Carolina Concert for Children Brings Grandmaster Flash and U2 to Chapel Hill in 1983


Crowd in rain gear watching concert.
Crowd in rain gear watching concert. Yackety Yack, 1983.

On a rainy day in April 1983, music legends U2 and Grandmaster Flash and the Furious Five performed in Kenan Stadium as part of The Carolina Concert for Children. Despite the stellar lineup, the university ended up losing money due to poor attendance which was blamed on rainy weather and other factors (alcohol was banned in the stadium).

The Spring Concert was something that the student body petitioned to have in 1983 (Daily Tar Heel, 20 April 1983). The Carolina Concert for Children’s goal was to be different from previous concerts like Chapel Thrill and Jubilee. The student-organized event was a benefit concert for Special Olympics, the Muscular Dystrophy Association, and UNICEF (Daily Tar Heel, 21 March 1983).

Two members of the group, The Producers, playing their guitars on stage
The Producers. Yackety Yack, 1983.

The Producers and Todd Rundgren also performed at the concert. Rundgren, who, like U2 and Grandmaster Flash, would later be inducted into the Rock and Roll Hall of Fame, was at the height of his popularity and was the headline act. He was also paid significantly more than the other artists. Rundgren was contracted to receive $25,000 and a percentage of all gross ticket sales over $125,000 (Daily Tar Heel, 29 March 1983).

U2 was offered $7,500 but negotiated for $10,000 since the concert “fell on the opening of their tour.” Grandmaster Flash and the Producers each received $5,000. The three charities were due to receive profits from the sale of T-shirts and concessions.

Members of Grandmaster Flash and the Furious Five on stage
Grandmaster Flash and the Furious Five. Yackety Yack, 1983.

Grandmaster Flash and the Furious Five opened the concert. The Daily Tar Heel described them as a funk group from New York City “made popular by a type of music called ‘rap’” (Daily Tar Heel, 25 April 1983). The band interacted with the crowd while wearing elaborate costumes including a white leather cowboy outfit and a police uniform. The Producers went next, a new “progressive pop” band from Atlanta best known for their songs, “What’s He Got” and “She Sheila.”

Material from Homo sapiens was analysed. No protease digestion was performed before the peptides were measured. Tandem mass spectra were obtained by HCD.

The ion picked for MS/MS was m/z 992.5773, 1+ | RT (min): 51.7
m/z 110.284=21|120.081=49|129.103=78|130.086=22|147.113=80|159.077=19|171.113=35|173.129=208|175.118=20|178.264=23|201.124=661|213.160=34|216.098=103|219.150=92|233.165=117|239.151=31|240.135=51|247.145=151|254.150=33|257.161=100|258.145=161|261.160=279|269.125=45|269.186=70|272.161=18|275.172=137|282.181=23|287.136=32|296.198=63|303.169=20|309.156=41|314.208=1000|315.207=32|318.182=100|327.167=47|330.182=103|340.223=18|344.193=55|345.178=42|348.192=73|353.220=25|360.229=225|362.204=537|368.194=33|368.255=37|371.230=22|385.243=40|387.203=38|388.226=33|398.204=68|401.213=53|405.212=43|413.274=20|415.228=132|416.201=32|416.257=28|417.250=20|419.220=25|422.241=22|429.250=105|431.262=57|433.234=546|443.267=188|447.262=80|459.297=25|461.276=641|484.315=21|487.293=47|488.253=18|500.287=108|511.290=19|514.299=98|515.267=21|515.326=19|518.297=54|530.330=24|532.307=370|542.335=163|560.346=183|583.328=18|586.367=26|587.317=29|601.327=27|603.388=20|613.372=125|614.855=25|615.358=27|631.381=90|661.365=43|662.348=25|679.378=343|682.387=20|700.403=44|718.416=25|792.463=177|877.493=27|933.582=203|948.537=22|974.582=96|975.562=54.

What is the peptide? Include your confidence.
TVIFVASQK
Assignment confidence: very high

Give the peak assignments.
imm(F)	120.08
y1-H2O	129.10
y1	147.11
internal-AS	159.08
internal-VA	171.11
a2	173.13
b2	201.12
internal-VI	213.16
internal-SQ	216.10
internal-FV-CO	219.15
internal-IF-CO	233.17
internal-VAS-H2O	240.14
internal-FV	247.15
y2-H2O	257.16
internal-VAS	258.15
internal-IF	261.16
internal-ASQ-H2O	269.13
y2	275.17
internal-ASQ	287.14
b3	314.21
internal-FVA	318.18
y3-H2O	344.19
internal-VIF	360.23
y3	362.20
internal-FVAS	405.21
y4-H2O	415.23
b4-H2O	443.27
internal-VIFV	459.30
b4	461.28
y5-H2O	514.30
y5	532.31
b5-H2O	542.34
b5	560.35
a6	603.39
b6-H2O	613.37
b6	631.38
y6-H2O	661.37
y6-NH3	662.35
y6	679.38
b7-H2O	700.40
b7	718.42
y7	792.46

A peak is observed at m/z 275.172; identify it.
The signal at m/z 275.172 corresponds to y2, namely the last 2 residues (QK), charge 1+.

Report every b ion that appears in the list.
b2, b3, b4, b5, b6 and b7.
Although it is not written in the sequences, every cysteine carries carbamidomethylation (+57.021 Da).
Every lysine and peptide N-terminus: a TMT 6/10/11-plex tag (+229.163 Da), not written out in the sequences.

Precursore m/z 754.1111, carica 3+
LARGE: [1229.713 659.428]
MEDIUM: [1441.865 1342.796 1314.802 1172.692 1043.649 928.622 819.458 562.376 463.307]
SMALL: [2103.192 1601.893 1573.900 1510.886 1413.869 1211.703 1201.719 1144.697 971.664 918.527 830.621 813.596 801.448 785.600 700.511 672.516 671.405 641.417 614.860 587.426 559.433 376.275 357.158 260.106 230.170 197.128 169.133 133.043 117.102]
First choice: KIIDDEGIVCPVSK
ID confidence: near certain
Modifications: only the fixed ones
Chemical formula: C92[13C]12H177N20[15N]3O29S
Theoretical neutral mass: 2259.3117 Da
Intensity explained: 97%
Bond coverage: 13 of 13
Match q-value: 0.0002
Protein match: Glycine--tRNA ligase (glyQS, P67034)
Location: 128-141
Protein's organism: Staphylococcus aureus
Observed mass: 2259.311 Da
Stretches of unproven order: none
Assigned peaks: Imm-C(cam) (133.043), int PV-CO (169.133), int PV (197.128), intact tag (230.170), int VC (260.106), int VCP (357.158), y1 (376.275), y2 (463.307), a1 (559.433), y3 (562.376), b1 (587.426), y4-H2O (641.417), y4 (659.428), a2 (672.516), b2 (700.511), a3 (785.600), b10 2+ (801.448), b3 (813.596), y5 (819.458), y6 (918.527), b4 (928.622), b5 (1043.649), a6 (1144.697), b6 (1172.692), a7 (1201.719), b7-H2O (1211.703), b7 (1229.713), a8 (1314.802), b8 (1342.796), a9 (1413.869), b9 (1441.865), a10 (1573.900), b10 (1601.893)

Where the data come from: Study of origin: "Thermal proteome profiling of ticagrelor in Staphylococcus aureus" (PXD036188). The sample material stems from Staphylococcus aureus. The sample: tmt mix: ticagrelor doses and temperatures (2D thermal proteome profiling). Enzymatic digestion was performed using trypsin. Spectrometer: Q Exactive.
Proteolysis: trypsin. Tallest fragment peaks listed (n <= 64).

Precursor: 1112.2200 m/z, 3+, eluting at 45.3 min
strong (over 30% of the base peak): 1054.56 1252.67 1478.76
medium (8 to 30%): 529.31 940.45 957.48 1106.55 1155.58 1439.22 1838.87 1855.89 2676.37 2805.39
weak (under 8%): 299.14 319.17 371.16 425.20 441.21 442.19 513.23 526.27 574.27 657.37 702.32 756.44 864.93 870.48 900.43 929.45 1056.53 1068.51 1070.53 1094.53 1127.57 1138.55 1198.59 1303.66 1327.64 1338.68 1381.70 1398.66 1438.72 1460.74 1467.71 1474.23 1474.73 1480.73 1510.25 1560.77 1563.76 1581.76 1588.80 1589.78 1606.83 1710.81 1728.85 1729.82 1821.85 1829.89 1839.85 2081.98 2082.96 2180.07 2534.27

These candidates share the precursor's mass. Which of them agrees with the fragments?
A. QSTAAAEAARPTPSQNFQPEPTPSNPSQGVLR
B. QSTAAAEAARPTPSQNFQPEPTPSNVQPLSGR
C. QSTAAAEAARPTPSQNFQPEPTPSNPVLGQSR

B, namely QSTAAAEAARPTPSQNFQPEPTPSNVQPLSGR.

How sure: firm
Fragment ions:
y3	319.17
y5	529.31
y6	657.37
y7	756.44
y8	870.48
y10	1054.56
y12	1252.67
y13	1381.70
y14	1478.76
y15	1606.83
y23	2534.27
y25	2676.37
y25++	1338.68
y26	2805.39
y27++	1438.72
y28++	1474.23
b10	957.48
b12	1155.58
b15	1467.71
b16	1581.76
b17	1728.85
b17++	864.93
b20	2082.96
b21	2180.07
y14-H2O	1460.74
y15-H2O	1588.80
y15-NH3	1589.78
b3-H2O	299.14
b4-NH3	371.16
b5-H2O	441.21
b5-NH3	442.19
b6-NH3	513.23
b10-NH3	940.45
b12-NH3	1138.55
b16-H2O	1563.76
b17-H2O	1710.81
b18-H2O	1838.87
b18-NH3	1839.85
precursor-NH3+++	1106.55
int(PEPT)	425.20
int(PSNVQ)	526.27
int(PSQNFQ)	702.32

Bono from U2 on stage.
Bono. Yackety Yack, 1983.

U2, touring to promote their album War, was beginning their third tour in the U.S. with the Chapel Hill concert.  Addressing the weather, the Irish band’s lead singer, Bono, told the crowd, “We’d like to thank you for making it rain today so it would be more like home for us.” Their set included “Sunday, Bloody Sunday” as Bono leapt on and off stage (Daily Tar Heel, 27 April 1983).  U2’s experience can’t have been wholly negative – ten years later (and significantly more popular), the band tried to book Kenan Stadium but their request was denied because the date conflicted with a Carolina football game (Daily Tar Heel, 8 September 1992).

According to the Daily Tar Heel, the concert ended up losing “$30,000 to $40,000,” that number was later shown to be closer to $60,000.  However,  on a positive note, there were less issues with alcohol from previous concerts.


Joel Broadway. No back-up band Rundgren slated solo. March 29, 1983. The Daily Tar Heel. 

Tom Conlon, “Ran erodes concert profits.” April 25, 1983. The Daily Tar Heel. 

Jennifer Cresimore. “One Fine Chapel Hill Party.” April 20, 1983. The Daily Tar Heel.

Linda Messner. “Start Planning Now” April 27, 1983 . The Daily Tar Heel.

Lisa Pullen, “’Chapel Thrill’ may get Facelift, chairmen says” November 8, 1982. The Daily Tar Heel. 

Mark Stinneford. “Committee announces plan for reserved seating at the concert.” March 21, 1983. Daily Tar Heel. 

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